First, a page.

I’m going to go out on a limb and say your church includes folks suffering with PTSD. The issue is you don’t know who they are, and they’re not likely to tell you they deal with recurring nightmares, intrusive memories, hopelessness and loneliness. In fact, they may seem to be your most well-adjusted members. But lurking beneath their façade is a victim of trauma who needs help.
June 27 is PTSD Awareness Day, and as someone diagnosed with the disorder, I want to make a personal appeal to your church: How can you minister to those with post-traumatic stress disorder and those dealing with post-traumatic stress, which are two decidedly different things?
What defines post-traumatic stress disorder?
Post-traumatic stress disorder is a diagnosable mental health condition that may occur in people who experience a traumatic event, such as a natural disaster, serious accident, combat, rape, or any other type of violence or moral injury.
I like to explain it this way—when your old worldview doesn’t match your new reality and you can’t reconcile the two.
Post-traumatic stress is simply the reaction anyone can have after a traumatic event. This is completely normal, and almost all of us experience it.
Post-traumatic stress might turn into post-traumatic stress disorder for many reasons. For example, if a person doesn’t find a way to reconcile the new reality, reframe the experience, work through the pain or change the old worldview, the internal conflict can manifest as a long-lasting disorder.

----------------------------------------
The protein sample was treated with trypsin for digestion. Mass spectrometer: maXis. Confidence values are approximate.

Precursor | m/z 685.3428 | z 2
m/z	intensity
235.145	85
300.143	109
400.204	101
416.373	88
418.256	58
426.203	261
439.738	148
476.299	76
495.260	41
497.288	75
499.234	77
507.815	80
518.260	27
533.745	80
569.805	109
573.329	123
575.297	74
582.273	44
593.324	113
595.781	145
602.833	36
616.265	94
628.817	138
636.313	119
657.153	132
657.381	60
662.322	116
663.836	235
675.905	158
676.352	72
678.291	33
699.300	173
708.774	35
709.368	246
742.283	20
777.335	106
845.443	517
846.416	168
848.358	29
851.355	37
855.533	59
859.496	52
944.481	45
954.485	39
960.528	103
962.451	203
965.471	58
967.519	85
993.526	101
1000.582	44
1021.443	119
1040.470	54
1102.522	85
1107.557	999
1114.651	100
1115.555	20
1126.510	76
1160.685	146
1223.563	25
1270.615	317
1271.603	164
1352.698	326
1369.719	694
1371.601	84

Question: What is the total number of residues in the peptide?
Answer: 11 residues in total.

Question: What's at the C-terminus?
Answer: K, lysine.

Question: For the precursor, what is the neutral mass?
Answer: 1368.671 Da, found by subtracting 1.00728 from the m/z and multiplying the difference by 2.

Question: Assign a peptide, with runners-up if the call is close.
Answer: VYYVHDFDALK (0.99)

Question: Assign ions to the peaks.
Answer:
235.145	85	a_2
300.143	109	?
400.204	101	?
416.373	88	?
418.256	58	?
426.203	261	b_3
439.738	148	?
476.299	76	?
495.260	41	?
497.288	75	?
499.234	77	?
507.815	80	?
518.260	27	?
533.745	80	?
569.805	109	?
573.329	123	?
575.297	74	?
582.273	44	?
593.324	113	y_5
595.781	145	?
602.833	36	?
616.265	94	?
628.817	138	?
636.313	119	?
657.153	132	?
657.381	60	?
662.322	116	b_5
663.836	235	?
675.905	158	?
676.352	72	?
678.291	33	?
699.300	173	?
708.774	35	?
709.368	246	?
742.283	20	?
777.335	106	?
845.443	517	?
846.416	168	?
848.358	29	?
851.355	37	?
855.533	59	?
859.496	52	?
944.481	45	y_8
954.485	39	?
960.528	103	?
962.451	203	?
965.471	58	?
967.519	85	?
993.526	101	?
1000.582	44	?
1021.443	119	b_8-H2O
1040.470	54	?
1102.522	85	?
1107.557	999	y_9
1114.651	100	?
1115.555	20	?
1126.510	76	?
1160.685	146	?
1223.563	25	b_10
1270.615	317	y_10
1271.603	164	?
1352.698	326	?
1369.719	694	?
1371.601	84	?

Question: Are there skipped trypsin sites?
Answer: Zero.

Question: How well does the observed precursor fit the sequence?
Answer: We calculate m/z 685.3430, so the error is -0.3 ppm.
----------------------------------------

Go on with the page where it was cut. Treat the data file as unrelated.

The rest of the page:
If people with post-traumatic stress have disturbing thoughts and feelings lasting more than a month, if the reactions are severe or if they have trouble getting things under control, it might be post-traumatic stress disorder. If a victim of trauma has suicidal thoughts or actions, post-traumatic stress has gone too far. They need to seek medical advice or therapy.
How your church can help
How can your church help? Here are a few suggestions for how to minister to those suffering from post-traumatic stress disorder.
1. Learn about it. There are many sources you can read. One of my favorites is Restoring the Shattered Self: A Christian Counselor’s Guide to Complex Trauma by Heather Gingrich.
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2. Talk about it. From the pulpit to Bible studies, offer a few moments to share your concern. Ask for help from folks who have worked through their trauma.
3. Pray about it. Ask God how you can help victims of trauma. Set up prayer teams, or set aside a day to pray for those who suffer.
4. Offer safety. One of the biggest issues with post-traumatic stress disorder is broken trust. Those suffering will not trust you unless you provide safety and security. Maybe offer a support group specifically for trauma survivors.
5. Offer work. Care for others can be cure for the soul. If you let trauma victims participate in ministry, it often can help them integrate into their community, which can be a big part of their recovery.
6. Offer counseling. Whether your church offers clinical or pastoral counseling, I encourage you to promote mental health alongside spiritual health. Look for resources in your community if you don’t have the expertise or ability to provide counseling. Texas Baptists offer counseling services. Contact Dr. Katie Swafford at (800) 388-2005 or by email at: [email protected].
Eric Whitmore is a combat veteran, trauma survivor and was diagnosed with PTSD. He is a retired Air Force chaplain and serves as associate endorser for Texas Baptists Baptist Chaplaincy Relations.